You never think anyone around you is going to die young, but you certainly don’t think that the person spending every other night at your dinner table, annoying you with the sound of his video games, making you laugh until you squirt milk out of your nose is ever going to be gone. The yin to a yang, the half of my brother that eats lunch on the back benches, the one who stays up late as we laugh into the night, writing jokes for the talent show. He’s simply there, woven right in. How could you possibly remove him? Won’t the whole thing unravel?

When he was dying, we took out every video we had in that house.  We, the ones taking shifts in his room day and night, playing cards, baking meatloaves, buying icecream, taking turns sleeping on the floor… we watched each play, each talent show, each school video with laughter and love.  I felt my heart swell, a water balloon begging to burst, watching him healthy on a screen when less than twenty feet away from us, intubated and suffering, he clung on.  The nurse came on Monday and told us to stop.  Stop playing, stop laughing, stop trying to make it light.  He can hear you, and he doesn’t want to go.  Be quiet, be quiet.  Let him go.  We silenced ourselves – sitting outside in the blistering August heat – hoping to be out of earshot.  Hoping we could help him let go.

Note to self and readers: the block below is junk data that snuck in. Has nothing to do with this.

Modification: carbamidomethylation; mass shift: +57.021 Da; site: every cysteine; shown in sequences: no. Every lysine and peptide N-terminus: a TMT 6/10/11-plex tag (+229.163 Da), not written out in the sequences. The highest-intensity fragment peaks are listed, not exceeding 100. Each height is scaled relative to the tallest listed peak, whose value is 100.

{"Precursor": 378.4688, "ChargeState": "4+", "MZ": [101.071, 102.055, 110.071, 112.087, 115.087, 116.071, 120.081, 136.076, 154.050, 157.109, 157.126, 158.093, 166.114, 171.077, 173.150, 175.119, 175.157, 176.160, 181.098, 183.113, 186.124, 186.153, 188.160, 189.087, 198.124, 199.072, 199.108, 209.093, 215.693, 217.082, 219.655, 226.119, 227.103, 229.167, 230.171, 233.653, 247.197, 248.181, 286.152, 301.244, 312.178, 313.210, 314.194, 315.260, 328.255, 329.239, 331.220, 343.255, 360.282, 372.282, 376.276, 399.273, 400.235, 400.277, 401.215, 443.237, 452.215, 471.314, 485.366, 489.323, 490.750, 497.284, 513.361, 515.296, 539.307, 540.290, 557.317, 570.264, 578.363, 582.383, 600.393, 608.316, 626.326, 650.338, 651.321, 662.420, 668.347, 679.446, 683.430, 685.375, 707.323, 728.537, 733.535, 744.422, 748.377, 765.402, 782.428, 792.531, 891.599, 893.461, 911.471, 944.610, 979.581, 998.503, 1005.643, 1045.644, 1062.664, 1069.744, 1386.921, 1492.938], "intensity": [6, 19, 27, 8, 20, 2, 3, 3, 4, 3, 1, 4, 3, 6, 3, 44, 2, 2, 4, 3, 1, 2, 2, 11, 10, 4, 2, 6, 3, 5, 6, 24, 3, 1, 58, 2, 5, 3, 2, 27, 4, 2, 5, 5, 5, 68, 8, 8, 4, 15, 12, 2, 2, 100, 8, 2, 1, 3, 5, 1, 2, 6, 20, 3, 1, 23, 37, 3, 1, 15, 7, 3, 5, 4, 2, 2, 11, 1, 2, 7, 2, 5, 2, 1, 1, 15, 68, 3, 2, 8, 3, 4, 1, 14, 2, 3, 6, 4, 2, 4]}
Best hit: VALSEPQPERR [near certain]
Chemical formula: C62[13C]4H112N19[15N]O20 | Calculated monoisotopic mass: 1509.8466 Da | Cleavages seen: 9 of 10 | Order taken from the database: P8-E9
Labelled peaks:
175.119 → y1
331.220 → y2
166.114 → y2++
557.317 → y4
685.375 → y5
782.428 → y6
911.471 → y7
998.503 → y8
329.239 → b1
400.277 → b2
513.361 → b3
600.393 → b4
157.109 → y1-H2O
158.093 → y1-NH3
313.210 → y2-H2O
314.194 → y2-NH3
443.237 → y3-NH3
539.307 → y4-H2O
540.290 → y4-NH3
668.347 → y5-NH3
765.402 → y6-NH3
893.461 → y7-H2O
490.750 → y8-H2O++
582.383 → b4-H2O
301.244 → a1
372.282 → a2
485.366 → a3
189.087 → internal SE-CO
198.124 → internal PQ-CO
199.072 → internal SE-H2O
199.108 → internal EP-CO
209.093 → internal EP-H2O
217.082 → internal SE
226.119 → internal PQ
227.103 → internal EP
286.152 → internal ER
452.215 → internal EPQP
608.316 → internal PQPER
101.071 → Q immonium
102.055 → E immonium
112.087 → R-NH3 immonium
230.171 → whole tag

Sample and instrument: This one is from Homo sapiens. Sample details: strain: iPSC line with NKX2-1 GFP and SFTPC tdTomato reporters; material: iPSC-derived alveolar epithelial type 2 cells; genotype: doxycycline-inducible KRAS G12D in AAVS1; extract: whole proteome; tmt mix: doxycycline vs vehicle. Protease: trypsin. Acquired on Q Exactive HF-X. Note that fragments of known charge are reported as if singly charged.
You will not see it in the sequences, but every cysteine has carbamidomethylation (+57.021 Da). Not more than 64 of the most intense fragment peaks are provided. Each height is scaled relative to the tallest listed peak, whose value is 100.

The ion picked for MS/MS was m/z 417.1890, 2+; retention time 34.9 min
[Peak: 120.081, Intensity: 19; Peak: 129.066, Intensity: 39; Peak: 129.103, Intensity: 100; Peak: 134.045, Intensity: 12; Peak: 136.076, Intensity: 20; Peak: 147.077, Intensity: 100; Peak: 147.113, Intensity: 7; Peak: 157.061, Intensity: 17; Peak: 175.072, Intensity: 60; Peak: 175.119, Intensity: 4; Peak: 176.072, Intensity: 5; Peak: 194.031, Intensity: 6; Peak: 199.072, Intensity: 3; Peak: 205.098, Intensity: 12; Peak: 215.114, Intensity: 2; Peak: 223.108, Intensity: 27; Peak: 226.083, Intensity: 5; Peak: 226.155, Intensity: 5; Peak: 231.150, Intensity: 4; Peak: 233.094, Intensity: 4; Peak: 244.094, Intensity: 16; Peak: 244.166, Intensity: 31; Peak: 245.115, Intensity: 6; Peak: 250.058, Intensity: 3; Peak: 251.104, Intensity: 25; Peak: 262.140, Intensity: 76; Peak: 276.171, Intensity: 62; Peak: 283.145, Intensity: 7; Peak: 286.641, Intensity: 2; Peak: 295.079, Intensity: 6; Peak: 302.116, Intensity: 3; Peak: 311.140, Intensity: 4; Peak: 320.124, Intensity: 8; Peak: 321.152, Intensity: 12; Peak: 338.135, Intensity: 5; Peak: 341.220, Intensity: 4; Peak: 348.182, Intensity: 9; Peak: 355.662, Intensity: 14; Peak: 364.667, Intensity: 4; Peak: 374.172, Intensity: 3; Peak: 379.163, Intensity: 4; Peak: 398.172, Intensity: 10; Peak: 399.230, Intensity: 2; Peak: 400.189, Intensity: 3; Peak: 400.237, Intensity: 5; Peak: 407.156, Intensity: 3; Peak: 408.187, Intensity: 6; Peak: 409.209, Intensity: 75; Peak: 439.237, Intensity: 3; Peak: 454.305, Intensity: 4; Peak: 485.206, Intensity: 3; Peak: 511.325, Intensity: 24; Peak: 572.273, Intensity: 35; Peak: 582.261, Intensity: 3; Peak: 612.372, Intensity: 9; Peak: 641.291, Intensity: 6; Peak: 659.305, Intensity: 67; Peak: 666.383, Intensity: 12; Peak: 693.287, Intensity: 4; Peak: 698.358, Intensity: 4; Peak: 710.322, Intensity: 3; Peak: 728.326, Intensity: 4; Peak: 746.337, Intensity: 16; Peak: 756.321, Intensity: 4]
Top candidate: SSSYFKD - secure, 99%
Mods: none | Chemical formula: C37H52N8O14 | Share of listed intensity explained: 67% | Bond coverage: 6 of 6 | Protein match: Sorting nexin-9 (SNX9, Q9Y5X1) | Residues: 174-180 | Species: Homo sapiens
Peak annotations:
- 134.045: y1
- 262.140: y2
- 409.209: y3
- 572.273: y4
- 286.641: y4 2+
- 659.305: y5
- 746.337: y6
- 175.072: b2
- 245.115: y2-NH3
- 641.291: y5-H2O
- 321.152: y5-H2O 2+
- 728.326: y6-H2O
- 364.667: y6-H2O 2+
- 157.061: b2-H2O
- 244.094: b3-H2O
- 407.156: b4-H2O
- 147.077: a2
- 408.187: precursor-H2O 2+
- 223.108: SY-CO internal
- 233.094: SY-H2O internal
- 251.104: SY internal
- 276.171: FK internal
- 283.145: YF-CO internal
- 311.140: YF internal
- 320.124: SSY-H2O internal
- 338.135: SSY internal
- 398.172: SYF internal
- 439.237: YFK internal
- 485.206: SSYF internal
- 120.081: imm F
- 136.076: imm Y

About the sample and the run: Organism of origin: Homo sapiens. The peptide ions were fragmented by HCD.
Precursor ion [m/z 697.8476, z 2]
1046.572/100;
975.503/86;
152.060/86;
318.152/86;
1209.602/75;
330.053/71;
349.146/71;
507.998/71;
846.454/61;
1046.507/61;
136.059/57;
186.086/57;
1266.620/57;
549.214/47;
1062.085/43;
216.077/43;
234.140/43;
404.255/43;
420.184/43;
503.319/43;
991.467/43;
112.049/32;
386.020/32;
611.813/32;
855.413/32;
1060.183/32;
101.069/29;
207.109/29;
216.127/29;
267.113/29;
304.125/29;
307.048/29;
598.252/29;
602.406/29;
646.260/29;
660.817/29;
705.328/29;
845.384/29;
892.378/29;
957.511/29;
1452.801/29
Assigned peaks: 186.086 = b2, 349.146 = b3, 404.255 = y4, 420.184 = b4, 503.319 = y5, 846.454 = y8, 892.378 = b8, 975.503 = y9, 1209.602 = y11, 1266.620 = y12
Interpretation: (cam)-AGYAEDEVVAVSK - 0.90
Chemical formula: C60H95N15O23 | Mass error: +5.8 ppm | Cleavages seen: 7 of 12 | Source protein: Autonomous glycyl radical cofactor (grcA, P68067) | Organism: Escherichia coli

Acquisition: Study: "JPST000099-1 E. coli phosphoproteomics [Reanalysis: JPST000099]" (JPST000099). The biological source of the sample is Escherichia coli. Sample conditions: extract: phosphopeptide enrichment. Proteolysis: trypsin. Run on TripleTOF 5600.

There was a point near the end when everyone went in together.   We never really knew how much time we had, so we tried not to overwhelm him, but we would talk to him, stroke his arm or his hair, listen to music, and just stay close. When everyone went in together, I sat with Cindy. Twenty-five years old, blonde and wispy voiced with a baby not yet one year old.  She was gentle and sweet – and an iron trap. Holding it all together in a way that was eons from my body wrecking, car screaming, hate spewing fury.   With everyone else in the room saying goodbye, we sat on the couch and she let me hold her hand for a minute, as just for the smallest moment, the pressure away, she let herself cry.

You signed on the dotted line for a house, a husband, a father, a partner. You signed for the baby soon to grow in your belly, for the two dogs and the cat. You signed the package for your future, ever so carefully reviewed and revised, and with all of the boxes checked, sent it in for acceptance from the other side.

And all it was was a fucking. dead. offer.